President fails to declare assets to Integrity Commission

…followed by 716 public officials

The Integrity Commission had flagged a number of public officials earlier this year for failing to make their declarations, and President David Granger is one of the defaulters, having breached the stipulated deadline of May 20, 2019.
The agency recently informed that all public officials were required to make these submissions, in compliance with the Integrity Commission Act.
On the sidelines of an event on Wednesday, the President explained that he has not yet submitted his declaration but has made contact with the Commission.
“I’m in touch with the Integrity Commission. I have written to them. I have not submitted all of my declarations. It is taking some time but I am in touch with them and the Commission has heard from me,” he stated.
Reports also surfaced that some Cabinet members are also lagging behind with regards to their submissions. But President Granger assured that there is a commitment by all Cabinet members to comply. As of now, he displayed concerns over this matter but could not account for the tardiness on the part of these Ministers.
“I am concerned and as I pointed out, my own declaration is being prepared and I do not have a reason why others have not been prepared. I’ve had some challenges over that period of time but I’m actually working on it and the Commission is aware of my interest in ensuring that they are submitted as quickly as possible,” the Head of State told media operatives.
He added, “As far as the Cabinet is concerned, the general rule is that we should all comply. It is just a matter of time. Some of the details may have taken some member’s time. I cannot say if all of them are compliant but that is the policy of Cabinet that every Minister should comply.”
Just a few days ago, the Integrity Commission issued a notice which requested persons to make their declarations.
The document stated, “The Integrity Commission hereby notifies all specified public officers of its inventory update. This updating process relates to the updates of the 2019 Inventory. The inventory concerns specific public officers required to submit declarations. This is in accordance to Schedule 1 of the Integrity Commission Act, No 20 of 1997”.
In addition, it noted that all heads of public officers are required to submit to the Commission; the names, designation, physical addresses, email addresses and contact numbers of public officers.
These documents, the Commission said, can be sent to its Secretariat on Church Road and Fifth Avenue, Subryanville, Georgetown, and also via email.
The Integrity Commission was established with the aim of improving the public’s confidence in the integrity of persons in public office by ensuring that they submit their declarations in compliance with the Integrity Commission Act. However, over the years, the Commission would have to publish the names of delinquent public officials in an effort to have them make their declarations.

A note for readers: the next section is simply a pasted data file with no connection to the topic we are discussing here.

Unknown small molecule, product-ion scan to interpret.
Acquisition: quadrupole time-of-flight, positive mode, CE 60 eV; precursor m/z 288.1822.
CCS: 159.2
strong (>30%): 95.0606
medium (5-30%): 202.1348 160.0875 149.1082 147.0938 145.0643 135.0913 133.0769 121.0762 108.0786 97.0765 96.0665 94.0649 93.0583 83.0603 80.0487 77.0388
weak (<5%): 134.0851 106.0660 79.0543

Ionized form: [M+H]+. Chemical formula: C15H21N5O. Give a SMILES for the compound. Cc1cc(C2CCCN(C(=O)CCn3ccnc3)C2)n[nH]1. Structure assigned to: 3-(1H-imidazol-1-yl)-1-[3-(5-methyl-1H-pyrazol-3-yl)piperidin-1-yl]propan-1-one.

Some 716 officials were called out for failing to make declarations, as mandated by Section 19 of the Integrity Commission Act.
Among the defaulters on the list were General Manager of the Demerara Harbour Bridge Corporation, Rawlston Adams; Chief Executive Officer of the Georgetown Public Hospital Corporation (GPHC), George Lewis; Director General of Guyana Civil Aviation Authority, Egbert Field; CEO of the Guyana Lands and Surveys Commission, Trevor Benn; Chairman of the Guyana National Broadcasting Authority, Leslie Sobers; General Manager of the Guyana National Newspapers Limited, Sherod Duncan; CEO of the Guyana Office for Investment, Owen Verwey; and CEO of Guyana Power and Light, Albert Gordon among others.
A breakdown of the list includes officials from the Cheddi Jagan International Airport; the Cyril Potter College of Education; the Bureau of Statistics; the Dependent Pension Fund; the Environmental Protection Agency; the GPHC; the Guyana Gold Board; the Guyana Oil Company; and the Guyana Power and Light Inc, among others.
Under the law, any public officer who fails to comply with the Commission is liable upon summary conviction, to a fine of $25,000 and imprisonment for a period of not less than six months or more than one year.
Back then, Chairman of the Integrity Commission, Kumar Duraisami stated that there were 716 public officials who did not submit their declarations to the Commission. As such, five lists of the various categories of public officials were published.
The Chairman noted that while there is a need for awareness on the Integrity Commission, most public officials have a general idea of the Commission’s functions and their obligations. His contention was that there are some individuals who are willfully withholding declaring their assets to the Commission.

President David Granger